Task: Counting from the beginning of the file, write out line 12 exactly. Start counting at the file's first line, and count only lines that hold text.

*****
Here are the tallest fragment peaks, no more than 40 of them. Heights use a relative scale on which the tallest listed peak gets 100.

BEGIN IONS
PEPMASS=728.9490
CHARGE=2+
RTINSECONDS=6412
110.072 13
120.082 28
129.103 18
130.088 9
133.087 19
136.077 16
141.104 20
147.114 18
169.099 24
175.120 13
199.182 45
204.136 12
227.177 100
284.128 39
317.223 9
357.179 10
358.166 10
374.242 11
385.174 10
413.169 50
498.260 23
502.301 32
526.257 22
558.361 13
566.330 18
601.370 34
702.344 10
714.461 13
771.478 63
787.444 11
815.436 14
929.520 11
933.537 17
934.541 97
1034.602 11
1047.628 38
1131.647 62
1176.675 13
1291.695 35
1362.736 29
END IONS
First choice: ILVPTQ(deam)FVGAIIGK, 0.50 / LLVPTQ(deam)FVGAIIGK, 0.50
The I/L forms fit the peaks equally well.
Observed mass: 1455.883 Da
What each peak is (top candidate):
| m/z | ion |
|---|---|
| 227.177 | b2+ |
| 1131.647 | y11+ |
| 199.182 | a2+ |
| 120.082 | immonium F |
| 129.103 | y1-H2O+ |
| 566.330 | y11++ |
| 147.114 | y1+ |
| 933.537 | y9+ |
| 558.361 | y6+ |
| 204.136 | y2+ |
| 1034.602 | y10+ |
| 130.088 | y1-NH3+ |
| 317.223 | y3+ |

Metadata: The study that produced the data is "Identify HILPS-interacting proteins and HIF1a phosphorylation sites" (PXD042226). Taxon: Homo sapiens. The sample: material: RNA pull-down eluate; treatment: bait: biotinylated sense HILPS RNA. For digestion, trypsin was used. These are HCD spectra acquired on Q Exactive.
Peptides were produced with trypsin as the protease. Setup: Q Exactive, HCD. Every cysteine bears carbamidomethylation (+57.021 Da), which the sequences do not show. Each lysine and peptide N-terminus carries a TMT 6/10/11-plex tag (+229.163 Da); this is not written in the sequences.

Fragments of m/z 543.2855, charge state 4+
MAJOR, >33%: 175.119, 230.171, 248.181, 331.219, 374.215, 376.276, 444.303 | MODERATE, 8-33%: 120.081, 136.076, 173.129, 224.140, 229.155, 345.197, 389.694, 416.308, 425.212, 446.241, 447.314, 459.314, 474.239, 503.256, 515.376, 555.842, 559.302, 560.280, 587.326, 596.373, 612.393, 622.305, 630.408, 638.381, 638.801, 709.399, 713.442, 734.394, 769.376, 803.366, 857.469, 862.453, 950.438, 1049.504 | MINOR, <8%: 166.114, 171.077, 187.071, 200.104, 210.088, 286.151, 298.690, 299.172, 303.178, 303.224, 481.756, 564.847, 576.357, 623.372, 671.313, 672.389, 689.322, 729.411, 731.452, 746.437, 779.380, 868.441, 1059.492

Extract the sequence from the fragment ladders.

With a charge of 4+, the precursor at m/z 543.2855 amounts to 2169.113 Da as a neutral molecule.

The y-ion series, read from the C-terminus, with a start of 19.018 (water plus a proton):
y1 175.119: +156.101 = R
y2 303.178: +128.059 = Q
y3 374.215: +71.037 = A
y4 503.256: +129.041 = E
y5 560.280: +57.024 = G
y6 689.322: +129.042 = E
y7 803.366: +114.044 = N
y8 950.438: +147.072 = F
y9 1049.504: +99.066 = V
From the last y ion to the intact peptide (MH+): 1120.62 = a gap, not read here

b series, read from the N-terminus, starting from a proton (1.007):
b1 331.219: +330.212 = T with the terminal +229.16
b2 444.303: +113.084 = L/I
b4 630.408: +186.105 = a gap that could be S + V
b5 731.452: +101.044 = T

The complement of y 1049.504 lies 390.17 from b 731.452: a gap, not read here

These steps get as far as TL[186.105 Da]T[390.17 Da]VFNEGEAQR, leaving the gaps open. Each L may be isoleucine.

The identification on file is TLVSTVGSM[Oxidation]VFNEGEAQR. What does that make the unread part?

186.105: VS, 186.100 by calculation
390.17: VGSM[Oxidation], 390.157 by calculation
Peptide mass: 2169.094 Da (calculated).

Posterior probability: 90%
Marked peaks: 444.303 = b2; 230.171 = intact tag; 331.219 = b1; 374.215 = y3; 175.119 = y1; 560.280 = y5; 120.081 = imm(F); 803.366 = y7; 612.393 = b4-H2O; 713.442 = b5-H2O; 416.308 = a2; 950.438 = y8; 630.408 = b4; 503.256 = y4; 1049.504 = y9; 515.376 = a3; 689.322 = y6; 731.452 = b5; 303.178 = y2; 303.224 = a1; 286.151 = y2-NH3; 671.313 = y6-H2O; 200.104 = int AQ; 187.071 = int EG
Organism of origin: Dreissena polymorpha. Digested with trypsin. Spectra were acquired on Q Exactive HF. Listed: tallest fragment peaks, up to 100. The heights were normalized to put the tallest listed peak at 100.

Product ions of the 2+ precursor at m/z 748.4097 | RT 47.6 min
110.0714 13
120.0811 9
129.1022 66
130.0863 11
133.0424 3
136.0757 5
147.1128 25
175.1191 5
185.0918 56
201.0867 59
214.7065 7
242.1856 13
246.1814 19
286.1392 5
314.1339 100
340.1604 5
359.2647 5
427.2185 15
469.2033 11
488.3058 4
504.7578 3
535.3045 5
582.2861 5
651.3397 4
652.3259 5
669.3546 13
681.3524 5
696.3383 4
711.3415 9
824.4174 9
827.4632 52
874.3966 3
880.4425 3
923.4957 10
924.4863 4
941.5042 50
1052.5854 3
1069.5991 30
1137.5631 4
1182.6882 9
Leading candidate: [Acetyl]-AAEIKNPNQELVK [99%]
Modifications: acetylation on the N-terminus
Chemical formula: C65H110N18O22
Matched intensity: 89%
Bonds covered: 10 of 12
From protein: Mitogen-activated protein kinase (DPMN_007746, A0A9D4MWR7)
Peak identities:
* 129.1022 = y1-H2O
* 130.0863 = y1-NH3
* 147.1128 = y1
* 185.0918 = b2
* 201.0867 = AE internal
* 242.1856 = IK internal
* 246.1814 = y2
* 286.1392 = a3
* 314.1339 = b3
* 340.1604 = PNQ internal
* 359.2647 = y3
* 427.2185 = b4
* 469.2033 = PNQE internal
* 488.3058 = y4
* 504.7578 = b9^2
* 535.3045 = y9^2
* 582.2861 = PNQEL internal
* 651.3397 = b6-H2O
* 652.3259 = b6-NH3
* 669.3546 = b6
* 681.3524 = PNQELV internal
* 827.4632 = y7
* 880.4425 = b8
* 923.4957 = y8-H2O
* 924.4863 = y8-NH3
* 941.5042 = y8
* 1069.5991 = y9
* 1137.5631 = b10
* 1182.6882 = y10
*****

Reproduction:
141.104 20